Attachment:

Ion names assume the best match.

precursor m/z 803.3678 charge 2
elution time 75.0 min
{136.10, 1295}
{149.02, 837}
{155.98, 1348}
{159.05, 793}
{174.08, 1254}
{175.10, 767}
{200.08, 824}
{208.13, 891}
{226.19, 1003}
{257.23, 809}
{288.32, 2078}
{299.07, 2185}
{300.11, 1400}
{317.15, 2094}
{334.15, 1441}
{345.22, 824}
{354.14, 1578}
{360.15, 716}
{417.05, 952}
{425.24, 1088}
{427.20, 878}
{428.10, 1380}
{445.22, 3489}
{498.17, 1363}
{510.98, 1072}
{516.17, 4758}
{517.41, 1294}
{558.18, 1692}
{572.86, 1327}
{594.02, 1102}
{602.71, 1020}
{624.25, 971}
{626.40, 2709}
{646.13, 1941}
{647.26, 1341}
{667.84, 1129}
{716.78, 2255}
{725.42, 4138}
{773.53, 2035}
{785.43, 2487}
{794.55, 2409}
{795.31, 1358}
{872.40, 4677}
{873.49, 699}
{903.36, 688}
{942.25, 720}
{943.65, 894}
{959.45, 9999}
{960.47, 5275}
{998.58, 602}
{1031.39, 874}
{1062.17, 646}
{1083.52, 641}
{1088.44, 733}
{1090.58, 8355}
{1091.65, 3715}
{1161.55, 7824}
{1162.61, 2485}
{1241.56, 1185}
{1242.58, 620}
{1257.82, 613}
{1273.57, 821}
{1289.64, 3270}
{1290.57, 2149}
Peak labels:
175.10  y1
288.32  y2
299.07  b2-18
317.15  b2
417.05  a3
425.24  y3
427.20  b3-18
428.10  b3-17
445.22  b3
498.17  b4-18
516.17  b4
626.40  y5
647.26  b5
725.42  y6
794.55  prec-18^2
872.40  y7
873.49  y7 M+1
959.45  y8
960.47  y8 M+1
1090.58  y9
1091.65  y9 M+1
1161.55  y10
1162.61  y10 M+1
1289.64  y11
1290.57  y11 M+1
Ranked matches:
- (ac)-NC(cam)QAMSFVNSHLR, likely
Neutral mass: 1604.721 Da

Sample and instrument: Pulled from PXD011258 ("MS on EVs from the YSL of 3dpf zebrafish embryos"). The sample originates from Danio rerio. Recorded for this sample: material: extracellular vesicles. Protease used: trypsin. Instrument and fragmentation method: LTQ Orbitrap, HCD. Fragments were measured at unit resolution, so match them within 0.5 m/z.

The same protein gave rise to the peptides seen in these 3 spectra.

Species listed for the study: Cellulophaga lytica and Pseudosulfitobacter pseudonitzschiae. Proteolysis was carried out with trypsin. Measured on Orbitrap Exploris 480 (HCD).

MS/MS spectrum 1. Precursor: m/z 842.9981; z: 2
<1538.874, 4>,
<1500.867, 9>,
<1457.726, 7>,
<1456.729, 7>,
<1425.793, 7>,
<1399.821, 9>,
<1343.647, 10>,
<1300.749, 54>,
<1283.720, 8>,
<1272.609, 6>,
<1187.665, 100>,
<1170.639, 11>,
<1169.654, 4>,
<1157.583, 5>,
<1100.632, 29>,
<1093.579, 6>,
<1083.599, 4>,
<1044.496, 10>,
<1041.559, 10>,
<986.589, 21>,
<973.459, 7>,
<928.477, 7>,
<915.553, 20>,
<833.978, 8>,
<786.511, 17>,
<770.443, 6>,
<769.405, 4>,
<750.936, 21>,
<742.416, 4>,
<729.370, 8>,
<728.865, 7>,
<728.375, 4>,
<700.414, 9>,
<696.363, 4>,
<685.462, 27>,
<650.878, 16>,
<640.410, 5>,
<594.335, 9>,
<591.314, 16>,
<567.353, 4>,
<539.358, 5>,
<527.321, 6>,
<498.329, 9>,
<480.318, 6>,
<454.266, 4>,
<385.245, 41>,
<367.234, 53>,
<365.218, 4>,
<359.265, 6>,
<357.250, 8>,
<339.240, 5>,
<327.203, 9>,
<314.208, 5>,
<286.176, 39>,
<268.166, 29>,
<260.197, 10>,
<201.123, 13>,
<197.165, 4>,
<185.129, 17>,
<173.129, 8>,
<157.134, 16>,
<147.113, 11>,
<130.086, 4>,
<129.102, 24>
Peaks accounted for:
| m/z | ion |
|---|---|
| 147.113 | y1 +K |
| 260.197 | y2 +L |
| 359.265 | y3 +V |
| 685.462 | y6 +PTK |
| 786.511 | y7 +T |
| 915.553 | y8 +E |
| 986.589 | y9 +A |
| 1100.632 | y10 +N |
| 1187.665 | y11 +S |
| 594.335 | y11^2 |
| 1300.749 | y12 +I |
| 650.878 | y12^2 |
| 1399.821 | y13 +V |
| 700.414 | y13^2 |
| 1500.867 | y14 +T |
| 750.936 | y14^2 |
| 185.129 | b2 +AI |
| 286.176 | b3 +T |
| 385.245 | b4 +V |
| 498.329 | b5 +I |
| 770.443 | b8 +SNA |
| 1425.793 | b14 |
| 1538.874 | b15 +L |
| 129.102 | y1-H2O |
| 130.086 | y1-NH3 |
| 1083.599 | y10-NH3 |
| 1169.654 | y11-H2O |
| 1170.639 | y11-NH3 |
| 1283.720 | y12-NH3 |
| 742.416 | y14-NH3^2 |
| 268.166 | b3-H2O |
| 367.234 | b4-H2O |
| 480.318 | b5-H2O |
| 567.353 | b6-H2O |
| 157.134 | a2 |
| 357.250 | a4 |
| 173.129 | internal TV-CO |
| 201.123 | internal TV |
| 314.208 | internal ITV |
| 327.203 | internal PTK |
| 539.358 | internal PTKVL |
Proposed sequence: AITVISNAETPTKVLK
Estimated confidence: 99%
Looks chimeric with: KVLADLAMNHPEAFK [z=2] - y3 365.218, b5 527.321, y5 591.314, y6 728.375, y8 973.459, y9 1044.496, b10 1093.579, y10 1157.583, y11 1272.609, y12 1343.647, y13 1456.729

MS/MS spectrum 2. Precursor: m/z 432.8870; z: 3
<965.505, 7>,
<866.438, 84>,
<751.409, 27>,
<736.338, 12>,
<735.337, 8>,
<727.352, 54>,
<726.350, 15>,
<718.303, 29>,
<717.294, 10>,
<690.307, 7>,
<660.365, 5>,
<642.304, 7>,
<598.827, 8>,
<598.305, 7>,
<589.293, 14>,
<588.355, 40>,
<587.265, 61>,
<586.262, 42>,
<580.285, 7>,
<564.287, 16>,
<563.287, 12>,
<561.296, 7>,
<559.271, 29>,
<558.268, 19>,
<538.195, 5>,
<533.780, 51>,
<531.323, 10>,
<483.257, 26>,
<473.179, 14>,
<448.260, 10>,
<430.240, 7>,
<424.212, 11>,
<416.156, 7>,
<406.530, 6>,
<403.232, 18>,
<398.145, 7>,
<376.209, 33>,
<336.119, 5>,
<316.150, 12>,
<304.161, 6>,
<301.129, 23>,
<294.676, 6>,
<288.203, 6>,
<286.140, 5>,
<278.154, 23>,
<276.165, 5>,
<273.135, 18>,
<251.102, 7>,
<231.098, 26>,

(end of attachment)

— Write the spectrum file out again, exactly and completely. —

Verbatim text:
Ion names assume the best match.

precursor m/z 803.3678 charge 2
elution time 75.0 min
{136.10, 1295}
{149.02, 837}
{155.98, 1348}
{159.05, 793}
{174.08, 1254}
{175.10, 767}
{200.08, 824}
{208.13, 891}
{226.19, 1003}
{257.23, 809}
{288.32, 2078}
{299.07, 2185}
{300.11, 1400}
{317.15, 2094}
{334.15, 1441}
{345.22, 824}
{354.14, 1578}
{360.15, 716}
{417.05, 952}
{425.24, 1088}
{427.20, 878}
{428.10, 1380}
{445.22, 3489}
{498.17, 1363}
{510.98, 1072}
{516.17, 4758}
{517.41, 1294}
{558.18, 1692}
{572.86, 1327}
{594.02, 1102}
{602.71, 1020}
{624.25, 971}
{626.40, 2709}
{646.13, 1941}
{647.26, 1341}
{667.84, 1129}
{716.78, 2255}
{725.42, 4138}
{773.53, 2035}
{785.43, 2487}
{794.55, 2409}
{795.31, 1358}
{872.40, 4677}
{873.49, 699}
{903.36, 688}
{942.25, 720}
{943.65, 894}
{959.45, 9999}
{960.47, 5275}
{998.58, 602}
{1031.39, 874}
{1062.17, 646}
{1083.52, 641}
{1088.44, 733}
{1090.58, 8355}
{1091.65, 3715}
{1161.55, 7824}
{1162.61, 2485}
{1241.56, 1185}
{1242.58, 620}
{1257.82, 613}
{1273.57, 821}
{1289.64, 3270}
{1290.57, 2149}
Peak labels:
175.10  y1
288.32  y2
299.07  b2-18
317.15  b2
417.05  a3
425.24  y3
427.20  b3-18
428.10  b3-17
445.22  b3
498.17  b4-18
516.17  b4
626.40  y5
647.26  b5
725.42  y6
794.55  prec-18^2
872.40  y7
873.49  y7 M+1
959.45  y8
960.47  y8 M+1
1090.58  y9
1091.65  y9 M+1
1161.55  y10
1162.61  y10 M+1
1289.64  y11
1290.57  y11 M+1
Ranked matches:
- (ac)-NC(cam)QAMSFVNSHLR, likely
Neutral mass: 1604.721 Da

Sample and instrument: Pulled from PXD011258 ("MS on EVs from the YSL of 3dpf zebrafish embryos"). The sample originates from Danio rerio. Recorded for this sample: material: extracellular vesicles. Protease used: trypsin. Instrument and fragmentation method: LTQ Orbitrap, HCD. Fragments were measured at unit resolution, so match them within 0.5 m/z.

The same protein gave rise to the peptides seen in these 3 spectra.

Species listed for the study: Cellulophaga lytica and Pseudosulfitobacter pseudonitzschiae. Proteolysis was carried out with trypsin. Measured on Orbitrap Exploris 480 (HCD).

MS/MS spectrum 1. Precursor: m/z 842.9981; z: 2
<1538.874, 4>,
<1500.867, 9>,
<1457.726, 7>,
<1456.729, 7>,
<1425.793, 7>,
<1399.821, 9>,
<1343.647, 10>,
<1300.749, 54>,
<1283.720, 8>,
<1272.609, 6>,
<1187.665, 100>,
<1170.639, 11>,
<1169.654, 4>,
<1157.583, 5>,
<1100.632, 29>,
<1093.579, 6>,
<1083.599, 4>,
<1044.496, 10>,
<1041.559, 10>,
<986.589, 21>,
<973.459, 7>,
<928.477, 7>,
<915.553, 20>,
<833.978, 8>,
<786.511, 17>,
<770.443, 6>,
<769.405, 4>,
<750.936, 21>,
<742.416, 4>,
<729.370, 8>,
<728.865, 7>,
<728.375, 4>,
<700.414, 9>,
<696.363, 4>,
<685.462, 27>,
<650.878, 16>,
<640.410, 5>,
<594.335, 9>,
<591.314, 16>,
<567.353, 4>,
<539.358, 5>,
<527.321, 6>,
<498.329, 9>,
<480.318, 6>,
<454.266, 4>,
<385.245, 41>,
<367.234, 53>,
<365.218, 4>,
<359.265, 6>,
<357.250, 8>,
<339.240, 5>,
<327.203, 9>,
<314.208, 5>,
<286.176, 39>,
<268.166, 29>,
<260.197, 10>,
<201.123, 13>,
<197.165, 4>,
<185.129, 17>,
<173.129, 8>,
<157.134, 16>,
<147.113, 11>,
<130.086, 4>,
<129.102, 24>
Peaks accounted for:
| m/z | ion |
|---|---|
| 147.113 | y1 +K |
| 260.197 | y2 +L |
| 359.265 | y3 +V |
| 685.462 | y6 +PTK |
| 786.511 | y7 +T |
| 915.553 | y8 +E |
| 986.589 | y9 +A |
| 1100.632 | y10 +N |
| 1187.665 | y11 +S |
| 594.335 | y11^2 |
| 1300.749 | y12 +I |
| 650.878 | y12^2 |
| 1399.821 | y13 +V |
| 700.414 | y13^2 |
| 1500.867 | y14 +T |
| 750.936 | y14^2 |
| 185.129 | b2 +AI |
| 286.176 | b3 +T |
| 385.245 | b4 +V |
| 498.329 | b5 +I |
| 770.443 | b8 +SNA |
| 1425.793 | b14 |
| 1538.874 | b15 +L |
| 129.102 | y1-H2O |
| 130.086 | y1-NH3 |
| 1083.599 | y10-NH3 |
| 1169.654 | y11-H2O |
| 1170.639 | y11-NH3 |
| 1283.720 | y12-NH3 |
| 742.416 | y14-NH3^2 |
| 268.166 | b3-H2O |
| 367.234 | b4-H2O |
| 480.318 | b5-H2O |
| 567.353 | b6-H2O |
| 157.134 | a2 |
| 357.250 | a4 |
| 173.129 | internal TV-CO |
| 201.123 | internal TV |
| 314.208 | internal ITV |
| 327.203 | internal PTK |
| 539.358 | internal PTKVL |
Proposed sequence: AITVISNAETPTKVLK
Estimated confidence: 99%
Looks chimeric with: KVLADLAMNHPEAFK [z=2] - y3 365.218, b5 527.321, y5 591.314, y6 728.375, y8 973.459, y9 1044.496, b10 1093.579, y10 1157.583, y11 1272.609, y12 1343.647, y13 1456.729

MS/MS spectrum 2. Precursor: m/z 432.8870; z: 3
<965.505, 7>,
<866.438, 84>,
<751.409, 27>,
<736.338, 12>,
<735.337, 8>,
<727.352, 54>,
<726.350, 15>,
<718.303, 29>,
<717.294, 10>,
<690.307, 7>,
<660.365, 5>,
<642.304, 7>,
<598.827, 8>,
<598.305, 7>,
<589.293, 14>,
<588.355, 40>,
<587.265, 61>,
<586.262, 42>,
<580.285, 7>,
<564.287, 16>,
<563.287, 12>,
<561.296, 7>,
<559.271, 29>,
<558.268, 19>,
<538.195, 5>,
<533.780, 51>,
<531.323, 10>,
<483.257, 26>,
<473.179, 14>,
<448.260, 10>,
<430.240, 7>,
<424.212, 11>,
<416.156, 7>,
<406.530, 6>,
<403.232, 18>,
<398.145, 7>,
<376.209, 33>,
<336.119, 5>,
<316.150, 12>,
<304.161, 6>,
<301.129, 23>,
<294.676, 6>,
<288.203, 6>,
<286.140, 5>,
<278.154, 23>,
<276.165, 5>,
<273.135, 18>,
<251.102, 7>,
<231.098, 26>,